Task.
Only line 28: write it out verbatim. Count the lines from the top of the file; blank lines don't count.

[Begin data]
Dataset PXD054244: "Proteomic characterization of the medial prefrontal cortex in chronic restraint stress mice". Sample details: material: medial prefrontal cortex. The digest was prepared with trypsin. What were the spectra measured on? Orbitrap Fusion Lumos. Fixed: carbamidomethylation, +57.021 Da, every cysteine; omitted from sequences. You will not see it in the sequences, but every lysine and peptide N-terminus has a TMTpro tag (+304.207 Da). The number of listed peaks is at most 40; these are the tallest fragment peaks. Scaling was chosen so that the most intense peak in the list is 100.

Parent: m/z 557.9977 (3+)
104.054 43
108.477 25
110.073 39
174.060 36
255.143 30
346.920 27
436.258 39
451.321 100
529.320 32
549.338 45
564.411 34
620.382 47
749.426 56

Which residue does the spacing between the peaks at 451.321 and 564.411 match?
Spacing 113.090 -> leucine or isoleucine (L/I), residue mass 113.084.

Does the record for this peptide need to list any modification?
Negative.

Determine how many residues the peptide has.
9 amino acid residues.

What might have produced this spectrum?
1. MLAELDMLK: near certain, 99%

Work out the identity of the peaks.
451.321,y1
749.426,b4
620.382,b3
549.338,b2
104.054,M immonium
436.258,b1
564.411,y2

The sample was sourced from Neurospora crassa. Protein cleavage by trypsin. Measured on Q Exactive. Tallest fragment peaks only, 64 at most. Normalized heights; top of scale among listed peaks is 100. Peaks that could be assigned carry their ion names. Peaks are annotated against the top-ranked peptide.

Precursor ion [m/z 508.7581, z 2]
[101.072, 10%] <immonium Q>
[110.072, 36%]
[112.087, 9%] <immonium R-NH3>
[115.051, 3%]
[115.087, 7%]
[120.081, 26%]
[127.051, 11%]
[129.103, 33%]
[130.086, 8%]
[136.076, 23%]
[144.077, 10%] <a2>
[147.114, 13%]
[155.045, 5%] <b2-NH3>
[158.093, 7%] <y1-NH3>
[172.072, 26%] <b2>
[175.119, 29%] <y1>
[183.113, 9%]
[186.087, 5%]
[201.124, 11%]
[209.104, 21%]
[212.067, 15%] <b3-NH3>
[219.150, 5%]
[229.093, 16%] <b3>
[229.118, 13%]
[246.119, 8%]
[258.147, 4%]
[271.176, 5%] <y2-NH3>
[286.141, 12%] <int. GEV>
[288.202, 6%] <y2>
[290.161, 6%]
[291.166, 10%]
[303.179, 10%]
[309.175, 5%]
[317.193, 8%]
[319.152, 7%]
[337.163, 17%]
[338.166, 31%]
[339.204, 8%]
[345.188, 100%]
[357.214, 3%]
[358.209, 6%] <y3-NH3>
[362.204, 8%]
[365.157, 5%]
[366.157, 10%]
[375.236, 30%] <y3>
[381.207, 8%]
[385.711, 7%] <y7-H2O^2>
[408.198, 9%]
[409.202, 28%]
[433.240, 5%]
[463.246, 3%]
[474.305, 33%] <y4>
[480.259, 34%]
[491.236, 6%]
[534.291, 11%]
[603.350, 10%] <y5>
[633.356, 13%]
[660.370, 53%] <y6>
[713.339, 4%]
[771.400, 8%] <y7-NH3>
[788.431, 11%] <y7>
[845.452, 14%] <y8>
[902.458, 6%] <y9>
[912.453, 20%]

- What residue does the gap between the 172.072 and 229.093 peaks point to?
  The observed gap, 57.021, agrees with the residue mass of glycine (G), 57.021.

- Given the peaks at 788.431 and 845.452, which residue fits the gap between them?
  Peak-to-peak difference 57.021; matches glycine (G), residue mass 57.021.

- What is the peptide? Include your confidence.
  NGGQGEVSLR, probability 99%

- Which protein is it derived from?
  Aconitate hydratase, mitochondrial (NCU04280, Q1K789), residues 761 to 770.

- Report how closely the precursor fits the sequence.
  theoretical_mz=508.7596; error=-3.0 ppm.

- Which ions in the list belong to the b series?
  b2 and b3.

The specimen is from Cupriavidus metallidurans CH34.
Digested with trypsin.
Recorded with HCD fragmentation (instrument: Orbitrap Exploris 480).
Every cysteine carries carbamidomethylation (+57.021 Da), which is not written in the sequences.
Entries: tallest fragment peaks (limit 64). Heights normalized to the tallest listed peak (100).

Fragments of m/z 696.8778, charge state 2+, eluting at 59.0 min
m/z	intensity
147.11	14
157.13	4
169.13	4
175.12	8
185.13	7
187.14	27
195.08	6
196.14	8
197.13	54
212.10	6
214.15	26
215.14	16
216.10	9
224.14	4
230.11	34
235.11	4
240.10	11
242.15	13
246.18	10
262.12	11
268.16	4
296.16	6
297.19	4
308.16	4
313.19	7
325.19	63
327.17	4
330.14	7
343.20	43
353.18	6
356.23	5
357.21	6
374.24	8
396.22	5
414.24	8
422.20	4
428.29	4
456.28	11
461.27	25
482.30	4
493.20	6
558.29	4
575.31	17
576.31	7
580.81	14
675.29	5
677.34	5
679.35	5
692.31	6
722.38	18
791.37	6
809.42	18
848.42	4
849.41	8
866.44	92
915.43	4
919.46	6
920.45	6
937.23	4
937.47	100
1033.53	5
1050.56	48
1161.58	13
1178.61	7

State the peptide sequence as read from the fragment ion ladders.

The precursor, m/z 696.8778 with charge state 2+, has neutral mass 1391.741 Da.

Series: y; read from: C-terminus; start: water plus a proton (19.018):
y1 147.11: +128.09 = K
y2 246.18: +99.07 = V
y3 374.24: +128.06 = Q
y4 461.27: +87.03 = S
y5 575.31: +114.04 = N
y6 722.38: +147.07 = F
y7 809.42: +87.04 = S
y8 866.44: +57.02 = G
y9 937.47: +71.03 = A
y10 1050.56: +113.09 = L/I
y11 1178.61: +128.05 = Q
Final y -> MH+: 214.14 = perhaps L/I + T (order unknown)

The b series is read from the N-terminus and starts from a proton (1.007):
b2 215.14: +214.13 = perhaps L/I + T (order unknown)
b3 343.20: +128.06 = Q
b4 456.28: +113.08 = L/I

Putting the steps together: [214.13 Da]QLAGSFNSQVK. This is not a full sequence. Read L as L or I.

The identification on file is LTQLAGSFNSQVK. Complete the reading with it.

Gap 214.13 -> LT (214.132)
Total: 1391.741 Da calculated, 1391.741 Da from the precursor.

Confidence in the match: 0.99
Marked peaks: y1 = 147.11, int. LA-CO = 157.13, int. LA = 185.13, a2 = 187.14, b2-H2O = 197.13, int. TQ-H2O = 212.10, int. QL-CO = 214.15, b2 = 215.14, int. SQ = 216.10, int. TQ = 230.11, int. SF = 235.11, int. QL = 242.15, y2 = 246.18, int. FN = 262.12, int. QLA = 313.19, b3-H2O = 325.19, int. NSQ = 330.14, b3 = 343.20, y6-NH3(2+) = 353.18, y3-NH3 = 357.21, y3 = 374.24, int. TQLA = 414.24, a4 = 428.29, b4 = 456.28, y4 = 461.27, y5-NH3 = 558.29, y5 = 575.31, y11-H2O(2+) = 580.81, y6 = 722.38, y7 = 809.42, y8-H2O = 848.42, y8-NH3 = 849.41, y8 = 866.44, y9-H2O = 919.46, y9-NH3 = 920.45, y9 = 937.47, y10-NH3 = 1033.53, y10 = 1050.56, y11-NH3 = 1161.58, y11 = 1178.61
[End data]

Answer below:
549.338,b2